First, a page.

Kākāriki, meaning ‘small green parrot’ are beautiful forest birds. They are about 25 – 28 cm in length and weigh 70 – 80 g. They feed on berries, seeds, fruit and insects, and generally nest in holes in trees, making them vulnerable to predators.
Kākāriki are basically bright green in colour but can be identified by the distinguishing coloured areas on the head, there are five main species of kākāriki:
- Yellow-crowned parakeet has a yellow patch on the head and a red frontal band above the beak.
- Orange-fronted parakeet has a pale yellow patch on its head with an orange band above the beak and was long thought to be a colour variation of the yellow-crowned parakeet but is now confirmed as a distinct species.
- Red-crowned parakeet is distinguished by a bright crimson forehead, crown and a streak extending back beyond the eyes.
- Forbes’ parakeet looks similar to a yellow-crowned parakeet but is only found on Mangere island in the Chatham group of islands.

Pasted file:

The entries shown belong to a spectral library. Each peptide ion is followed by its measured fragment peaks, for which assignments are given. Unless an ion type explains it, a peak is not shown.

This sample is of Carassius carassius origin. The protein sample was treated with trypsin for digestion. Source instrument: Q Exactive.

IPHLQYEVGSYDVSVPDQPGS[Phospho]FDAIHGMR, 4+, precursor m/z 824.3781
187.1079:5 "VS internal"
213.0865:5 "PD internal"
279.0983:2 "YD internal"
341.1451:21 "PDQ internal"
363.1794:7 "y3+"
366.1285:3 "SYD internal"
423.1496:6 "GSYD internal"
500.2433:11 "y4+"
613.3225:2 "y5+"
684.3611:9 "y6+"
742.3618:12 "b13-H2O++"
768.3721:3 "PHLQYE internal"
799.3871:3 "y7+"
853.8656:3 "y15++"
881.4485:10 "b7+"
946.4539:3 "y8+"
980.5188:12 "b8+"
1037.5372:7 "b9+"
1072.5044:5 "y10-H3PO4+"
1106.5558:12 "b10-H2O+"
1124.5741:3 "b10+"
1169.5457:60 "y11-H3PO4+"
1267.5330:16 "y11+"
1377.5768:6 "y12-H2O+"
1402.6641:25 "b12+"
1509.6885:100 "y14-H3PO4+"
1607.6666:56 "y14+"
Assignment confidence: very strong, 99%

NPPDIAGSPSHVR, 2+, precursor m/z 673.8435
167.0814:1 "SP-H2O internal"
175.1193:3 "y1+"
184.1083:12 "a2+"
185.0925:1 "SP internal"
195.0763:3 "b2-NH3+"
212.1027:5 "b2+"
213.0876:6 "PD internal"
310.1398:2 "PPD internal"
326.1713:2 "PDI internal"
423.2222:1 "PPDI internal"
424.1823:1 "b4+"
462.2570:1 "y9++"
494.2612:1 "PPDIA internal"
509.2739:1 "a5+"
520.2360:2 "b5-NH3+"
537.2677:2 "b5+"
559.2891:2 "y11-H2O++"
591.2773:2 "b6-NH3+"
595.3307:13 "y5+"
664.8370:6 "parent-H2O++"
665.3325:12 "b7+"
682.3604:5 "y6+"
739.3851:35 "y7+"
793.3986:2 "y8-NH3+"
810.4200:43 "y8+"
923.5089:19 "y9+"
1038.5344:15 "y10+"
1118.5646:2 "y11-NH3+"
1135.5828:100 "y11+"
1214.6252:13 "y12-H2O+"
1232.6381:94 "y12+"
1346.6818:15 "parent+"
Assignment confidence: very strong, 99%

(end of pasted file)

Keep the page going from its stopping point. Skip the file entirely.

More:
- Antipodes Island parakeet has an entirely green head.
The Antipodes Island parakeet is the largest species, followed by the red-crowned parakeet, which is in turn larger than the yellow-crowned and orange-fronted species.
- Kākāriki feed on berries, seeds, fruit and insects.
- It is not unusual to see kākāriki foraging on the ground.
- Kākāriki generally nest in holes in trees.
- Red-crowned parakeets also sometimes nest in crevices in cliffs or among rocks, in burrows in the ground or in densely matted vegetation.
- Nesting generally occurs from October through to December, although they will nest through winter if food is abundant.
- The female incubates 5–9 eggs for around 20 days until they hatch. Both birds assist with the feeding of the young.
- During incubation, the male calls the female off the nest and feeds her by regurgitation.
- Both parents feed the chicks but the male usually transfers the food to the female, who then passes it along to the chicks.
- Red-crowned fledglings are fed on the ground for a period before they can fly, making them especially vulnerable to predators.
- Kākāriki are usually solitary or found in pairs, although in autumn and winter they may form small flocks.
- In flight they make a loud rapid chatter that sounds like ‘ki-ki-ki-ki’.